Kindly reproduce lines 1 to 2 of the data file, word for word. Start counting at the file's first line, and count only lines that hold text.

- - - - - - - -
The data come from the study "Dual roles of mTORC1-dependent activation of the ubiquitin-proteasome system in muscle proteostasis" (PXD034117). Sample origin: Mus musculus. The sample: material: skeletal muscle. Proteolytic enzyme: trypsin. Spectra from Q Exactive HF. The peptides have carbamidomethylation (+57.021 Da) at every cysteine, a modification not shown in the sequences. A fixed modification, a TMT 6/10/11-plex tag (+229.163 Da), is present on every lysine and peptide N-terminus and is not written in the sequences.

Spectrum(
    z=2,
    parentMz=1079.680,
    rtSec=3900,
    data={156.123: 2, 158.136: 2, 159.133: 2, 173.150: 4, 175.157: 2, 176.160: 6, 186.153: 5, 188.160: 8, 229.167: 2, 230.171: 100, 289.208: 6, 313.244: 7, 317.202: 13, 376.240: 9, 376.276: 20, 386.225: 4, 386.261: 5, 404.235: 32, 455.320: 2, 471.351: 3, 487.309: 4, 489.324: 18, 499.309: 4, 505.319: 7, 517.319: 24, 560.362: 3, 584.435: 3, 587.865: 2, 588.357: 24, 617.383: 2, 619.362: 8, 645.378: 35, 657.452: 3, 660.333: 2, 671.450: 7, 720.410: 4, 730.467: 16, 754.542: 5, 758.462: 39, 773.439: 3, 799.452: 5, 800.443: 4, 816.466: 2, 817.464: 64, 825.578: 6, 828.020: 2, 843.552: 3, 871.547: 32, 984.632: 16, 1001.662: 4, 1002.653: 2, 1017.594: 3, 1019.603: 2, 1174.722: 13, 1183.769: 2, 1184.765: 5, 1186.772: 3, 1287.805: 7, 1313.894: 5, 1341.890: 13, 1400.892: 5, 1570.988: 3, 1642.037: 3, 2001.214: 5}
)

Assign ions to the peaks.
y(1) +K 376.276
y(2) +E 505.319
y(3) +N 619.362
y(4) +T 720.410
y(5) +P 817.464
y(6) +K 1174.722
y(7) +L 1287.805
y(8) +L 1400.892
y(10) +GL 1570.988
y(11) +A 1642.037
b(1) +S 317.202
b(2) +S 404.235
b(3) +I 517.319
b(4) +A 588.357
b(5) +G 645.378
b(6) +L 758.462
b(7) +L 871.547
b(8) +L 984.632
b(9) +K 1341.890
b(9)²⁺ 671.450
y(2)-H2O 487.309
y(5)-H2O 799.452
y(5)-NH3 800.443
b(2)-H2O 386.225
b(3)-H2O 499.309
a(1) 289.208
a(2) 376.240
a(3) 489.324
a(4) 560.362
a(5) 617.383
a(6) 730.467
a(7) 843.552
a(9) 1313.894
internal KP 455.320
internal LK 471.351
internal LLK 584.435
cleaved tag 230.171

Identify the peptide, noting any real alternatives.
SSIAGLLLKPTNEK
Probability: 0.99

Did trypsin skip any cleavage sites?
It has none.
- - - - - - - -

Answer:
The data come from the study "Dual roles of mTORC1-dependent activation of the ubiquitin-proteasome system in muscle proteostasis" (PXD034117). Sample origin: Mus musculus. The sample: material: skeletal muscle. Proteolytic enzyme: trypsin. Spectra from Q Exactive HF. The peptides have carbamidomethylation (+57.021 Da) at every cysteine, a modification not shown in the sequences. A fixed modification, a TMT 6/10/11-plex tag (+229.163 Da), is present on every lysine and peptide N-terminus and is not written in the sequences.

Spectrum(